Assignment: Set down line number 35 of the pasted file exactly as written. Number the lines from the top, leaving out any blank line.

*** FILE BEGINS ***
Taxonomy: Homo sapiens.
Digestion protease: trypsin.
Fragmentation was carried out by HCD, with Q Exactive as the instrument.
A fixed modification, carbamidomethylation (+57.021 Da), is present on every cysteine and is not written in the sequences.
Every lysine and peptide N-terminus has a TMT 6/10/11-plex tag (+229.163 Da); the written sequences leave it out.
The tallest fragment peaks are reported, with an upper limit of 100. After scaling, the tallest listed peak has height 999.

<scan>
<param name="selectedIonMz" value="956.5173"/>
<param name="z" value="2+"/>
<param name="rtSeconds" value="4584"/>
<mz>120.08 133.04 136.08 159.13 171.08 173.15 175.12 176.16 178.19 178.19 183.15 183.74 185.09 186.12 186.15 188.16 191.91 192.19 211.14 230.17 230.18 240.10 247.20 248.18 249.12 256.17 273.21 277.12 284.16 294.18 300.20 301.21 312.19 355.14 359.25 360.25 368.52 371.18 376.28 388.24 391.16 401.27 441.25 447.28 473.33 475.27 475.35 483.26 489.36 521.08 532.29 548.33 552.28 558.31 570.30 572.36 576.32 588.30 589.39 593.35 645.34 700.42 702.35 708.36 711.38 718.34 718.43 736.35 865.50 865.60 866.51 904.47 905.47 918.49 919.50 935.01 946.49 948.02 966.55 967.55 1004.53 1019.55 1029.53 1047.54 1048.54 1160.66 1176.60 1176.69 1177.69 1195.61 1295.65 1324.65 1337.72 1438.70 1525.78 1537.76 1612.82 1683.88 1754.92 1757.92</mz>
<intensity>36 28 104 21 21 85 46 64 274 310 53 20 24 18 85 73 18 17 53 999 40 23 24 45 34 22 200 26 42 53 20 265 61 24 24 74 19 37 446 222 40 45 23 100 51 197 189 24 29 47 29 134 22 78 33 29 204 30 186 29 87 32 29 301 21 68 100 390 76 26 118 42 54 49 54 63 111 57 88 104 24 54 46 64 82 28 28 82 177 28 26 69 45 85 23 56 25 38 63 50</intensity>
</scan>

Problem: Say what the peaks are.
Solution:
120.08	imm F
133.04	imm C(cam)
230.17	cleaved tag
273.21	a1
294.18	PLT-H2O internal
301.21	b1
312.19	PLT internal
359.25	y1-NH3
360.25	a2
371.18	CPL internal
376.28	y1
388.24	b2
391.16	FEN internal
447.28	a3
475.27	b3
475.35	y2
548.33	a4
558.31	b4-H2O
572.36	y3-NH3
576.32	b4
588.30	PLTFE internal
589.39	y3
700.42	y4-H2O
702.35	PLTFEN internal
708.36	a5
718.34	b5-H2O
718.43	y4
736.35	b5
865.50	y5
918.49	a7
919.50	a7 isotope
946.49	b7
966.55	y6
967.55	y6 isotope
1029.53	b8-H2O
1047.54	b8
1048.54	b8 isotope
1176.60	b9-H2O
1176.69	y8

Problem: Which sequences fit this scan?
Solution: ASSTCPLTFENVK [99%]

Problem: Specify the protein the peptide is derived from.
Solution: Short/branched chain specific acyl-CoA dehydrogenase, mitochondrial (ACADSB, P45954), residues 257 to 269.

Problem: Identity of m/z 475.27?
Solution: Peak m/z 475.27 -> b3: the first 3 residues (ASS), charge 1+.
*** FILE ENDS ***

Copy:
576.32	b4